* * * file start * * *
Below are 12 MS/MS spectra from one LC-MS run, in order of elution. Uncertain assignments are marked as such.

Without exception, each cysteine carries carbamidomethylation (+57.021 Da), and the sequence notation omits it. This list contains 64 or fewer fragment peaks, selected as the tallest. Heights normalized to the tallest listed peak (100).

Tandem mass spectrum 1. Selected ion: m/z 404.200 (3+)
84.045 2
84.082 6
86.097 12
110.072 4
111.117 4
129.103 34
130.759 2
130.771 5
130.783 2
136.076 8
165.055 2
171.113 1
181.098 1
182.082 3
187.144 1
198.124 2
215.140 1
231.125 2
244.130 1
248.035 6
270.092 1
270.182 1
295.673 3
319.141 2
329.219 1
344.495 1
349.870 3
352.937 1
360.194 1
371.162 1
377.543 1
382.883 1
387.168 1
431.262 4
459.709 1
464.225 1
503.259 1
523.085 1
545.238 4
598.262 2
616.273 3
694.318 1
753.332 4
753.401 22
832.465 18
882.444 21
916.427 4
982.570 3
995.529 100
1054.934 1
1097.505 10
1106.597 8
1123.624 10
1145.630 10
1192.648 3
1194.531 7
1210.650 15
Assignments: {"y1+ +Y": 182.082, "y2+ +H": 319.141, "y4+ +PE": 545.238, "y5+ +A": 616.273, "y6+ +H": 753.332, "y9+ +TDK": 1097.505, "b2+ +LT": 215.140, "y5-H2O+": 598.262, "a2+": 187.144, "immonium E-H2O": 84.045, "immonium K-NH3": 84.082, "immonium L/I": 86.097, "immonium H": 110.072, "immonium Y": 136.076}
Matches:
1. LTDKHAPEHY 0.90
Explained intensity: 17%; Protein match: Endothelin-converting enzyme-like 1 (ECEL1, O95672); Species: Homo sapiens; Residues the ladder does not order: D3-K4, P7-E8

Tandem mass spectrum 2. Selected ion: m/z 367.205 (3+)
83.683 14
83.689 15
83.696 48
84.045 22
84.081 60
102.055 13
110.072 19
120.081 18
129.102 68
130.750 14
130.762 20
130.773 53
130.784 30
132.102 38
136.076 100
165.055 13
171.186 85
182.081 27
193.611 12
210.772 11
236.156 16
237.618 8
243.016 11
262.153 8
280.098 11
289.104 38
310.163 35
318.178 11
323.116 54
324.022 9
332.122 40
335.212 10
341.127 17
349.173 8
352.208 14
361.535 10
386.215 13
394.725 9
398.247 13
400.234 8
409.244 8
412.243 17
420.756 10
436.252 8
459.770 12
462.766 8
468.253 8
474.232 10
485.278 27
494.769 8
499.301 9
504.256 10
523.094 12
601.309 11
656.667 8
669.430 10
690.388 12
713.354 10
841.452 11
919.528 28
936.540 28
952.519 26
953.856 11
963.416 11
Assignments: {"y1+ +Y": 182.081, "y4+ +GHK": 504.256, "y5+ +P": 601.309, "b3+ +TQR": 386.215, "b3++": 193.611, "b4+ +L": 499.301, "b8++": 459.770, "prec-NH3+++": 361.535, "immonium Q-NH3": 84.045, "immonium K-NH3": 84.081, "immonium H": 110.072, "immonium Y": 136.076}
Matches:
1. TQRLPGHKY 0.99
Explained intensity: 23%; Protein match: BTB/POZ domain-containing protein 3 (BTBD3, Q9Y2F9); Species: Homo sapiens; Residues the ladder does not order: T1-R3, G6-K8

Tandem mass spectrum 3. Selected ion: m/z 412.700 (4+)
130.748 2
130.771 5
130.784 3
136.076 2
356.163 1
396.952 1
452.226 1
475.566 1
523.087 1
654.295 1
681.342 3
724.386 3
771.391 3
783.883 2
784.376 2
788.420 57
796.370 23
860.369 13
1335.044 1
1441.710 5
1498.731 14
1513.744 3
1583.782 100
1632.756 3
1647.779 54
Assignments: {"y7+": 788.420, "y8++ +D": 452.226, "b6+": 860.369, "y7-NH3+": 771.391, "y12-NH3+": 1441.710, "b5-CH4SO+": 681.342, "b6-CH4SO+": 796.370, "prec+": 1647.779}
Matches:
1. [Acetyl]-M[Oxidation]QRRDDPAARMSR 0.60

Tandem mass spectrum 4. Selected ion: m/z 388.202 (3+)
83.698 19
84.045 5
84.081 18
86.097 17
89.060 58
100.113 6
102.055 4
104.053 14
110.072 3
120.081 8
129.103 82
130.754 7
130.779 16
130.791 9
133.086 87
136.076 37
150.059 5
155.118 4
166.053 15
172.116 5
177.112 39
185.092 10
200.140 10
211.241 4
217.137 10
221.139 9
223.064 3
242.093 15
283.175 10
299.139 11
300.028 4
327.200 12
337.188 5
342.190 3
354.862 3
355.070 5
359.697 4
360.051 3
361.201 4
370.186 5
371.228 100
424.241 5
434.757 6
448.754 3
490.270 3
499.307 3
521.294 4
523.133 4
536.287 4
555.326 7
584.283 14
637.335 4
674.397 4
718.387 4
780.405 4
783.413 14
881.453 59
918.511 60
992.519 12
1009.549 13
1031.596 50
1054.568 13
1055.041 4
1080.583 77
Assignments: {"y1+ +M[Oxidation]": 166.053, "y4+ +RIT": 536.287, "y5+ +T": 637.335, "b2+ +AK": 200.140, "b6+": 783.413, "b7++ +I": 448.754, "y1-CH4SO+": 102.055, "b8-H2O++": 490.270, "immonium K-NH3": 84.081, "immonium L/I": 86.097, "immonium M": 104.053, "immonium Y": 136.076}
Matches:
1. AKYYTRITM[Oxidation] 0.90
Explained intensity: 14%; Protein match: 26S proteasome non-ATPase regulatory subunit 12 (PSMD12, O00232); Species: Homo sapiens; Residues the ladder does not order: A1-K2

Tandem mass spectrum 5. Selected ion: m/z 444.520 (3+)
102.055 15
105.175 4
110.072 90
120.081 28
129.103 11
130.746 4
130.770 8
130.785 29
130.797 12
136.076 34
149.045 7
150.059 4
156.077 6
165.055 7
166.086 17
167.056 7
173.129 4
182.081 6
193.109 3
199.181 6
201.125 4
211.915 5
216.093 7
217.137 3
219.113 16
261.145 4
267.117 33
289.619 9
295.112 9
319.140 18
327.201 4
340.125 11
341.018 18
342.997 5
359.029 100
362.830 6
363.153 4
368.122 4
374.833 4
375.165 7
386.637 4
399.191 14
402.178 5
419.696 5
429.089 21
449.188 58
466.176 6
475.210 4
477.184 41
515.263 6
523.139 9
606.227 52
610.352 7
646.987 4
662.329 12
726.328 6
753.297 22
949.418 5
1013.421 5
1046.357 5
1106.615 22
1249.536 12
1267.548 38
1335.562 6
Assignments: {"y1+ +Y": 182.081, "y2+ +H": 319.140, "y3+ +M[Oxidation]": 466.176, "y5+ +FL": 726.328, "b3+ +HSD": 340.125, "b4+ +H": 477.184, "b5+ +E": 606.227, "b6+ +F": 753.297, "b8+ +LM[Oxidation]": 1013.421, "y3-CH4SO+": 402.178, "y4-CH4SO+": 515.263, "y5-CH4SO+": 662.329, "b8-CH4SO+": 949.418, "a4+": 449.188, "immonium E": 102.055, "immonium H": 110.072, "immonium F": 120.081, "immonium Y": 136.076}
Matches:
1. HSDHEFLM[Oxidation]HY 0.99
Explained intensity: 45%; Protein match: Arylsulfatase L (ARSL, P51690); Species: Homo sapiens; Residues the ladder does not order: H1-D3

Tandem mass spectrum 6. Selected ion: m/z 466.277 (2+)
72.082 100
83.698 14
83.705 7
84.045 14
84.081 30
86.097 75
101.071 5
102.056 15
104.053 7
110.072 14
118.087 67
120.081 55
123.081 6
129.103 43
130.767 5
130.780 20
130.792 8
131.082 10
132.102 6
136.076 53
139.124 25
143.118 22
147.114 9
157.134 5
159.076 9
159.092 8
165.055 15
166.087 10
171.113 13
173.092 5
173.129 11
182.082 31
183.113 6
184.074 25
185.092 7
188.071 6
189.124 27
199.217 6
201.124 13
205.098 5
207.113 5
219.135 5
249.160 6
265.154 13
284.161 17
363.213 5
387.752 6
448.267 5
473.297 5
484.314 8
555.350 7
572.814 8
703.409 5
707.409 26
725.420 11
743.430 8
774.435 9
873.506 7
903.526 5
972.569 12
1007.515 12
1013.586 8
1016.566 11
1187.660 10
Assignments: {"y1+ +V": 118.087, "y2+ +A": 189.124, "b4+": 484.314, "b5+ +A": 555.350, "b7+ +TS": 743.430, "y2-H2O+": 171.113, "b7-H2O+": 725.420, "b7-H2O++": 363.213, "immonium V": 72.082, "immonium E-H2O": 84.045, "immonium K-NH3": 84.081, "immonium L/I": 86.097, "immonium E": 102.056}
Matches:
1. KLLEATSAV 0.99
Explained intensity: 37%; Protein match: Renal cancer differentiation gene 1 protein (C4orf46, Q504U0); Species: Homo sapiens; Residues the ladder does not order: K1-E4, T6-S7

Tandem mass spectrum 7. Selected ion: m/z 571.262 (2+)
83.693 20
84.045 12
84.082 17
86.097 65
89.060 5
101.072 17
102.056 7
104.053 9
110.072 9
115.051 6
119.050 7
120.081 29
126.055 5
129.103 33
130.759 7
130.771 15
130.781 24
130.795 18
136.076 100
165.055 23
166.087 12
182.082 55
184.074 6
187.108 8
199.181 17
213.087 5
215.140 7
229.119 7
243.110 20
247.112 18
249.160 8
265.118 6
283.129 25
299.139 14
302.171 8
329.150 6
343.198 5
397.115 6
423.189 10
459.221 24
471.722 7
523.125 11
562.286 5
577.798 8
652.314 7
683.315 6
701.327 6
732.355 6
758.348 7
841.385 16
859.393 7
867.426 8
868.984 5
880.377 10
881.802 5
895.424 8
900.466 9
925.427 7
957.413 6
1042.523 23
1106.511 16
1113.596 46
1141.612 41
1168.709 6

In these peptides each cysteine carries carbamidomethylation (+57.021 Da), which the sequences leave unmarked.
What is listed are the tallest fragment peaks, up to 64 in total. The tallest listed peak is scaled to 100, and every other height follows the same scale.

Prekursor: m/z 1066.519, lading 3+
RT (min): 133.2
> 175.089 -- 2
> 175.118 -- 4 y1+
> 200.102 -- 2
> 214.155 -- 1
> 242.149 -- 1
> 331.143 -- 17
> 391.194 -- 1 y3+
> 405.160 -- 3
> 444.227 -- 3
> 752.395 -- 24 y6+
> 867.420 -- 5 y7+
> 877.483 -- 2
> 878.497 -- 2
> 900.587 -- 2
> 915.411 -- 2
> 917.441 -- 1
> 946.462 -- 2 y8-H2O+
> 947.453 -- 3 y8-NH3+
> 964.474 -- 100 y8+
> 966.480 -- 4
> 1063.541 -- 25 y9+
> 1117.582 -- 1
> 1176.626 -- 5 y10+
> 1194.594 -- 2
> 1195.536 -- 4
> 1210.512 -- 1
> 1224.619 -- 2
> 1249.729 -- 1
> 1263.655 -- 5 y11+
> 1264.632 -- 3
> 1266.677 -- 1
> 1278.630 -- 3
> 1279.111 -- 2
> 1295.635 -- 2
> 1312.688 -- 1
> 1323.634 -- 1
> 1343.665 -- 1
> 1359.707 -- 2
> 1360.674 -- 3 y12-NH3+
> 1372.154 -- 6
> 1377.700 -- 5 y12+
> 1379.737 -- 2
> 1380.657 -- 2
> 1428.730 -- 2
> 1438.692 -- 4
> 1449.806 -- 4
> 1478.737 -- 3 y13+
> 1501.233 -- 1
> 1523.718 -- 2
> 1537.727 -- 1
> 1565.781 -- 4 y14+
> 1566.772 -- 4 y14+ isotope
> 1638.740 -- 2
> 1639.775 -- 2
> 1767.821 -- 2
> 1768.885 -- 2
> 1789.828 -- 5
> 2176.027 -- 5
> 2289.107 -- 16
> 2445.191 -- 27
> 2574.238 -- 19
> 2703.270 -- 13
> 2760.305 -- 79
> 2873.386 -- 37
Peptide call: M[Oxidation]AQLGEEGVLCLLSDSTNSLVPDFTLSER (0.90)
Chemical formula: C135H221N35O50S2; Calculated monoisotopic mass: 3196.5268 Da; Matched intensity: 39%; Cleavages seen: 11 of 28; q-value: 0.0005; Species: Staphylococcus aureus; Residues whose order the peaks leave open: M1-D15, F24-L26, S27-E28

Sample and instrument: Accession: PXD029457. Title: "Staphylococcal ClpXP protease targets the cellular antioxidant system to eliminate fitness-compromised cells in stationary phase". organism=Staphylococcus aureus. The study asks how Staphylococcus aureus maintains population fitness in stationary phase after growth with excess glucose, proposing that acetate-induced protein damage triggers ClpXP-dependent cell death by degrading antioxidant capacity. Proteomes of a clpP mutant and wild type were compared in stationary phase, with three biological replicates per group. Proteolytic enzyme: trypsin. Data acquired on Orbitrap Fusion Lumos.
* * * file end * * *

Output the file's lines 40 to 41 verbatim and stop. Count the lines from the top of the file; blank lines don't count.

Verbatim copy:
503.259 1
523.085 1